The following paragraphs give a high-level summary of the experiment setup, which emulates real-world network conditions with two exceptions: we used a special low-loss, ultra-large-effective area (ULA) fiber from OFS Labs, and we used specially modified transmitters and receivers that adjusted the bit rate for the distance. The 12000-km distance was implemented with a loop apparatus transmitting through a total of 120 fiber spans, each consisting of 100km of ultra-large area fiber. The 400-Gb/s signals mentioned here actually totaled 495-Gb/s: 400 Gb/s of simulated client data and 95 Gb/s of overhead, mostly for forward-error-correcting (FEC) coding.

In the experiment, we generate eight 100-GHz-spaced 400-Gb/s polarization-multiplexed time-domain hybrid QAM signals from sixteen 50-GHz-spaced external-cavity-lasers each with a linewidth of about 100 kHz. Each 400-Gb/s signal is created by using two adjacent wavelengths:  we first use each wavelength to generate five frequency-locked 9.9-GHz-spaced subcarriers through a novel five-subcarrier generation method, and then modulate each subcarrier with a spectrally shaped 9.7-Gbaud time-domain hybrid QPSK-8QAM baseband electrical signal. Using digital methods, we achieve close-to-ideal Nyquist pulse shaping. Finally we pass the modulated optical signals through a polarization-multiplexing emulator to generate polarization-multiplexed hybrid QAM optical signals.

The WDM transmission is carried out over a re-circulating loop-based transmission test platform consisting of four 100-km fiber spans. To reduce the fiber nonlinear impairments, we use the previously mentioned ultra-large area fiber having, at 1550nm, 150um2 average effective area and 0.177dB/km average attenuation. To reduce noise from the optical amplifiers, low-noise bidirectional all-Raman amplification is used in every span.  

 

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The experimental setup for time-domain hybrid QAM and standard 100GHz channel spacing to demonstrate ultra-long-haul transmission. (MZM = Mach-Zehnder modulator, ILF = interleaving filter, pre-DSP = pre-transmission digital signal processing, IQ = in-phase and quadrature-phase, MOD = modulator, DAC = digital-to-analog converter, POL MUX = polarization multiplexer, OA = optical amplifier, Pol. scrambler = polarization scrambler, pumps = Raman pump lasers, O/E = optical-to-electronic converter, ADC = analog-to-digital converter, post-DSP = digital signal processing following transmission.)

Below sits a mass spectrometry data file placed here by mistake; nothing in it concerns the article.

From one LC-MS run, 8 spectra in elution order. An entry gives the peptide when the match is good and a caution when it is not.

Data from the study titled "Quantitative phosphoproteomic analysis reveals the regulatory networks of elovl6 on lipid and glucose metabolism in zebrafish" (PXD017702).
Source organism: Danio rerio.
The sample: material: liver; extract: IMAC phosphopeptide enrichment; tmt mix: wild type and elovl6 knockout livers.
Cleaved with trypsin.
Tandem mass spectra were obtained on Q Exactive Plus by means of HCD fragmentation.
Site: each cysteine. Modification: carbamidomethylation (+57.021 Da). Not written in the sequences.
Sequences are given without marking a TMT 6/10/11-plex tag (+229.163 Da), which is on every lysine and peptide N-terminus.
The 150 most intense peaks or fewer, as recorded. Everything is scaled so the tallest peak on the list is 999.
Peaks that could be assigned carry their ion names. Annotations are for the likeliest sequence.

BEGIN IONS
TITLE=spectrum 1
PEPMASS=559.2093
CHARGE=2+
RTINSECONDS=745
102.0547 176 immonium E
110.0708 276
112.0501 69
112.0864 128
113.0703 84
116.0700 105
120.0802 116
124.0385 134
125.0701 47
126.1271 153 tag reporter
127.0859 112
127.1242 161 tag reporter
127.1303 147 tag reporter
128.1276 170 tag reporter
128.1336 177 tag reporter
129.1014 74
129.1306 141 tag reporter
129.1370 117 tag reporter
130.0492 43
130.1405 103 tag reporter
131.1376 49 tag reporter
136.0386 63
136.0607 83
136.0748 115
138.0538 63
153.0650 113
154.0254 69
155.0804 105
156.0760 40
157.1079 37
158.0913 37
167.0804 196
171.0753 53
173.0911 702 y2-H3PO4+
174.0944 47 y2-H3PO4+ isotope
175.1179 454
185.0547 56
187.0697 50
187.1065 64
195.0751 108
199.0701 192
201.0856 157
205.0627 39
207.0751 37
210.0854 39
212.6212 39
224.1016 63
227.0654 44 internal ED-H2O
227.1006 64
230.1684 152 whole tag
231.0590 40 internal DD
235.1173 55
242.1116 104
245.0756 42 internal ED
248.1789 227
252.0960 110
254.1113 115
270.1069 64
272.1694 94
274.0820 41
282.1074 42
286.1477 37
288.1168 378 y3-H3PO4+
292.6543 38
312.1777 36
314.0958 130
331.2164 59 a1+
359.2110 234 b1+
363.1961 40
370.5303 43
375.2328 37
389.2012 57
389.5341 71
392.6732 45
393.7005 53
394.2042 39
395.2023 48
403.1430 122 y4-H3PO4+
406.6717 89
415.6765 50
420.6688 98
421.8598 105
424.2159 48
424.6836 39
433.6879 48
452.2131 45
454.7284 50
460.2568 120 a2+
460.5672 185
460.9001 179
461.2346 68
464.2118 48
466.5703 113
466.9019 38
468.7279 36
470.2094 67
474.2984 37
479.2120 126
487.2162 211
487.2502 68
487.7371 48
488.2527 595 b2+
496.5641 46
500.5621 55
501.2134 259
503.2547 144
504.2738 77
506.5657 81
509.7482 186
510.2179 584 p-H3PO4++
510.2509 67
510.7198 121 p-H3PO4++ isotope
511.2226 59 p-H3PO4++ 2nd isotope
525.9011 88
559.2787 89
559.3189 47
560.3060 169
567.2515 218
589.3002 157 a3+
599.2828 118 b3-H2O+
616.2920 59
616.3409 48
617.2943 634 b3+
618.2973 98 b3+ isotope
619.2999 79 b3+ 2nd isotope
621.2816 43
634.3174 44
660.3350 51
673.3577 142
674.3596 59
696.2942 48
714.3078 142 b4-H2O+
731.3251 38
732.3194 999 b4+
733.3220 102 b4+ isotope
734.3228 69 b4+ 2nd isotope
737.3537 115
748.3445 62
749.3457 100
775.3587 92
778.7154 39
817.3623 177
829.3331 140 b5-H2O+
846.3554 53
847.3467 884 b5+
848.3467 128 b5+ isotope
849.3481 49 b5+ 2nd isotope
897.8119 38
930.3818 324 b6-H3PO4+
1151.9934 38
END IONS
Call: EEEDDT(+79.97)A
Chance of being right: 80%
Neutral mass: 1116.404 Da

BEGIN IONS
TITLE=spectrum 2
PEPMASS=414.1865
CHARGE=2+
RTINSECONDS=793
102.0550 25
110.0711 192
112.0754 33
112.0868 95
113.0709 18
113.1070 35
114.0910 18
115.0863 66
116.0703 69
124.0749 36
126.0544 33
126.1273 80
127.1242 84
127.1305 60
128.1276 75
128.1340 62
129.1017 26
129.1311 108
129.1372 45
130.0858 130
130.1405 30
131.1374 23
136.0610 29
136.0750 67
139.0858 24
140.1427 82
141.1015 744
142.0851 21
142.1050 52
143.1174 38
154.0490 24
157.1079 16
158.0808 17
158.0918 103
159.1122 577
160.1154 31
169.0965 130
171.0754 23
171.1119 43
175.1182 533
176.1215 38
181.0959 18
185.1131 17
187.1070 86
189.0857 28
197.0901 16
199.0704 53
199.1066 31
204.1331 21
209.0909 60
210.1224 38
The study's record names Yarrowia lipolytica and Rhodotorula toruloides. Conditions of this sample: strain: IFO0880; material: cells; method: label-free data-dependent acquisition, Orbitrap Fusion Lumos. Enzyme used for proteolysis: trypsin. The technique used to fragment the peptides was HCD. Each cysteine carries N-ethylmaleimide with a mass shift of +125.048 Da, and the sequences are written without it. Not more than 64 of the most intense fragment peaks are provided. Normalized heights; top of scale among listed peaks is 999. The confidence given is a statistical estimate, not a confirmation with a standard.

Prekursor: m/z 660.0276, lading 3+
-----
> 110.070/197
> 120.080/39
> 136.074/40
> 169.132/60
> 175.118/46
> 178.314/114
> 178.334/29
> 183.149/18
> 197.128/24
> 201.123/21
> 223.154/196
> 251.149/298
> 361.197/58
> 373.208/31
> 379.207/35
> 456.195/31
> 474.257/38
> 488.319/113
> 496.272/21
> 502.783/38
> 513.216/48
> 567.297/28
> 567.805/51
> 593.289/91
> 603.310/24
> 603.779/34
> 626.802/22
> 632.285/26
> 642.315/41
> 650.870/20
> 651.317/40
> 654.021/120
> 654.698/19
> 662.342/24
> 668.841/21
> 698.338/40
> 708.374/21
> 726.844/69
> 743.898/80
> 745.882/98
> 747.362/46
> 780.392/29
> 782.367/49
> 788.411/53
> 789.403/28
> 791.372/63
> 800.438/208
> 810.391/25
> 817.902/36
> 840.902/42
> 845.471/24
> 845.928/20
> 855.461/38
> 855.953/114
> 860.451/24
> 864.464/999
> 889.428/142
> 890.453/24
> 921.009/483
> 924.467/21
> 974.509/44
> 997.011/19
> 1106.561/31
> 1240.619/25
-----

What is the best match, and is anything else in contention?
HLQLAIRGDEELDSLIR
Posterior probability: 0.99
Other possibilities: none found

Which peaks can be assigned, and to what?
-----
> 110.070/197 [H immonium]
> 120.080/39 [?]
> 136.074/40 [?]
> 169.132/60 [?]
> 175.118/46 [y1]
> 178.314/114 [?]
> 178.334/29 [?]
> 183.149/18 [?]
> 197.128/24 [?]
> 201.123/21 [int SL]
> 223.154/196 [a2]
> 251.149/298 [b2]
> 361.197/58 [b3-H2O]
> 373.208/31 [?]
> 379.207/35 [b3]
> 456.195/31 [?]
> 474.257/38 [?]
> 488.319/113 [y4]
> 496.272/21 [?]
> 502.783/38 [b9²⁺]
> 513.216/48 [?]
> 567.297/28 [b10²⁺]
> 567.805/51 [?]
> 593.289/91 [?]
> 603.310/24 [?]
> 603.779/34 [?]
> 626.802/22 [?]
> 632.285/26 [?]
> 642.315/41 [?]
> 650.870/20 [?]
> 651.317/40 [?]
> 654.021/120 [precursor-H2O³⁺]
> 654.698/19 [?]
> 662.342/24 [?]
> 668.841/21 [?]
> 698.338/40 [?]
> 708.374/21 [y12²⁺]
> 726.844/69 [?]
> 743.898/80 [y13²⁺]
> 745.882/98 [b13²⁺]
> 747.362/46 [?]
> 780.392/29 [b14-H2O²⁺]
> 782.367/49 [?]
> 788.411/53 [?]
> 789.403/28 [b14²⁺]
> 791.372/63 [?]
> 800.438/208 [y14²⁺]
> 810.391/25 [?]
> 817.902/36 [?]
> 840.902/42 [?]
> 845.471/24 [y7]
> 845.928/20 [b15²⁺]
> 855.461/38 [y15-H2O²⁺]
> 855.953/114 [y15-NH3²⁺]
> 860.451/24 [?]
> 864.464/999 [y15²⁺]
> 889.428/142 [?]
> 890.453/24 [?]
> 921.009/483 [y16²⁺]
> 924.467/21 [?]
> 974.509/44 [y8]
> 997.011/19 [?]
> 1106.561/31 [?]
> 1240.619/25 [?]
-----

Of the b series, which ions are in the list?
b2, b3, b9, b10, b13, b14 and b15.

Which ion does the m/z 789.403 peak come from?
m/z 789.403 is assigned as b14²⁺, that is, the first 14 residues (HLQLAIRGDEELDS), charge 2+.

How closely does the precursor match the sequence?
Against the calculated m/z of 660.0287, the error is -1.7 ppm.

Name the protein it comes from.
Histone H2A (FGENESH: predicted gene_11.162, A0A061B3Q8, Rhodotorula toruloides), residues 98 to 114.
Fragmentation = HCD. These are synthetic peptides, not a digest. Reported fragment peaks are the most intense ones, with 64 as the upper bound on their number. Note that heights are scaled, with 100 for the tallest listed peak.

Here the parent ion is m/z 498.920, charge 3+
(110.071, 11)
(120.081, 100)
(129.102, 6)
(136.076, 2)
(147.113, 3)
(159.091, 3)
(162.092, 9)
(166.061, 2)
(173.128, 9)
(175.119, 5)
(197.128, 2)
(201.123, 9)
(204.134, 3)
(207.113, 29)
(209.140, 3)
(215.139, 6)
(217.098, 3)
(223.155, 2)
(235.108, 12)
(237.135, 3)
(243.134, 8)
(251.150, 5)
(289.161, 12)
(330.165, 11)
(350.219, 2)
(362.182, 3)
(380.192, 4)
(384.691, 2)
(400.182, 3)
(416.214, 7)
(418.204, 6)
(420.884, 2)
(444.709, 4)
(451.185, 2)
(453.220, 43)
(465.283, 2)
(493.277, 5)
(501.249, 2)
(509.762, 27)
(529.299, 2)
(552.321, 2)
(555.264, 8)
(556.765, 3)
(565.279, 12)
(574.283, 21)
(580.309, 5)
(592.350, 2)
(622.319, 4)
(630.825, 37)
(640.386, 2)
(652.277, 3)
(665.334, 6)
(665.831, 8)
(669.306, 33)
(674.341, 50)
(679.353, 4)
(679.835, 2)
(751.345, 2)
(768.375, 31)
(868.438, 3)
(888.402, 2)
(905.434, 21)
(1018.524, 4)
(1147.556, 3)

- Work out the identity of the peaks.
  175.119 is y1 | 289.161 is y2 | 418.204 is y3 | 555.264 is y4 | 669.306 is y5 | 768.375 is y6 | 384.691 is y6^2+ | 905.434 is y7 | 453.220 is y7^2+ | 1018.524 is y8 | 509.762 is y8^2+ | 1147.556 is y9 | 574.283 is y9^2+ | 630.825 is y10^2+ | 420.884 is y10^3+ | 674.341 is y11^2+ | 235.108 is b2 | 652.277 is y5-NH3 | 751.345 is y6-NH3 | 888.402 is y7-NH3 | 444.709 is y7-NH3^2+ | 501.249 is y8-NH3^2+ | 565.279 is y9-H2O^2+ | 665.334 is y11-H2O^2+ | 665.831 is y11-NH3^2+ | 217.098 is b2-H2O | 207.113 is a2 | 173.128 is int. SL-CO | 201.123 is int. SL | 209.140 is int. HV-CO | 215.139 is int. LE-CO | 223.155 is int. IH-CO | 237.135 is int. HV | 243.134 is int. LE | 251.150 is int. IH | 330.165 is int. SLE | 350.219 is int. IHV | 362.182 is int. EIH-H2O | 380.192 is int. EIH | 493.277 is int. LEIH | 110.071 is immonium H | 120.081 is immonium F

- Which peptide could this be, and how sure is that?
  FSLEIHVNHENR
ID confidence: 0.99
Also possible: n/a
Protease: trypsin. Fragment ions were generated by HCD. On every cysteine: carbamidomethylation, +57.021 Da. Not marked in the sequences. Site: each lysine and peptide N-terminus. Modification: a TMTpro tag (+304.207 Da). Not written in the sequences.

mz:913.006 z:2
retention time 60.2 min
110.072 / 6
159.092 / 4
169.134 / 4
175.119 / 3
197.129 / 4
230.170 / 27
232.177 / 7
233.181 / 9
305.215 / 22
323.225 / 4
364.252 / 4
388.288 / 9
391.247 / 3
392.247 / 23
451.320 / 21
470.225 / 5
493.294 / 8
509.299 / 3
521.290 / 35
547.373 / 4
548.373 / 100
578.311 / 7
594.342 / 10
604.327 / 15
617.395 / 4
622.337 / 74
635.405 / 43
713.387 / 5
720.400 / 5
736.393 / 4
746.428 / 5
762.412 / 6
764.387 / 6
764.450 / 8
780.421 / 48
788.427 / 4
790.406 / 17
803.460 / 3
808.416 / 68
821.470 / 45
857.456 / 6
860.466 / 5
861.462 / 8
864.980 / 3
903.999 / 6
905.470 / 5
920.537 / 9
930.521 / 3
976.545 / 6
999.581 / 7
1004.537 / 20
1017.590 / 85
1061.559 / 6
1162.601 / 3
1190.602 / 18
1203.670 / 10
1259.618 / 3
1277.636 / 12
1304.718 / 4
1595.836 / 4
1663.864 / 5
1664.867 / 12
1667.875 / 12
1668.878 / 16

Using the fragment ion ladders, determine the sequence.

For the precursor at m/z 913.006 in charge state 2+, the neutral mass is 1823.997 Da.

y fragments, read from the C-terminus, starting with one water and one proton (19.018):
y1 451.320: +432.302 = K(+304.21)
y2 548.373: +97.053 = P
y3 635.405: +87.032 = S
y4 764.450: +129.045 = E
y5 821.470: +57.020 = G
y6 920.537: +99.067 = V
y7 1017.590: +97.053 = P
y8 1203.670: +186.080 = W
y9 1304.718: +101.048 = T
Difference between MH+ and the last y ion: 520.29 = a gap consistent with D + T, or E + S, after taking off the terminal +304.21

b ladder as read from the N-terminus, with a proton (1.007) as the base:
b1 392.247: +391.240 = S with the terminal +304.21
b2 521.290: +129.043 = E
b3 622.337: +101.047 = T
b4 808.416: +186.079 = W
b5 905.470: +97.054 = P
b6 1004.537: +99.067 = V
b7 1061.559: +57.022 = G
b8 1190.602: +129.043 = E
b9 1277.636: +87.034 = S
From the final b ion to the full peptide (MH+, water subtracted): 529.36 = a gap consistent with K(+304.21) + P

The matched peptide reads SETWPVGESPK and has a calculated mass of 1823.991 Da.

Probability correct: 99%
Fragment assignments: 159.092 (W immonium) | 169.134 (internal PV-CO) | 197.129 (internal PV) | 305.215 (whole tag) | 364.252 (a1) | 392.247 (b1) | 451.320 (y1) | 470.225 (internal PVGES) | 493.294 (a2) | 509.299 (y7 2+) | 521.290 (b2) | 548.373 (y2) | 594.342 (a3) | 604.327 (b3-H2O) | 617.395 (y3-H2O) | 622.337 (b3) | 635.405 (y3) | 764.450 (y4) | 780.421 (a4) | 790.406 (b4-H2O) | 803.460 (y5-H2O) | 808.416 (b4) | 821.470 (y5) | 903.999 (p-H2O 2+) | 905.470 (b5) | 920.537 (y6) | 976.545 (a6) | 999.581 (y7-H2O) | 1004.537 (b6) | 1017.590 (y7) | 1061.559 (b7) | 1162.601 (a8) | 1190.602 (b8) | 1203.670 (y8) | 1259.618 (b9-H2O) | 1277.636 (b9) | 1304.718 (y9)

After transmission, a coherent receiver with offline DSP is used to receive and process the transmitted optical signals. Two new DSP algorithms have been implemented at the receiver to improve the transmission performance. First, a new cascaded, two-stage adaptive equalization method is used for polarization demultiplexing and mitigation of some transmission impairments. The first-stage equalizer, implemented before the carrier phase recovery, has a relatively shorter filter length (21 taps used in this experiment), while the second-stage equalizer, used after the phase recovery, has a longer filter length (201 taps were used in this experiment). Such a two-stage equalization method effectively mitigates the low-frequency distortions from the transmitter and the receiver. Secondly, a new training-assisted method is used for carrier-phase recovery, free of cyclic-slips and error propagation. This not only improves the receiver sensitivity by about 1dB by eliminating the need for differential coding and decoding, but also enables the use of the above described two-stage equalization method.

 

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Nyquist-shaped, 100-GHz-spaced 8x495Gb/s WDM signals. Insets show the constellation diagrams of one of the 495Gb/s signals before and after transmission.
 

What’s required to make it work

The recent experiment demonstrated not only that the hybrid-QAM approach can transmit 400-Gb/s signals over the conventional 100 GHz ITU-T grid, but that it can do so for distances of up to 12000 km even while maintaining high spectral efficiency (4.125 b/s/Hz).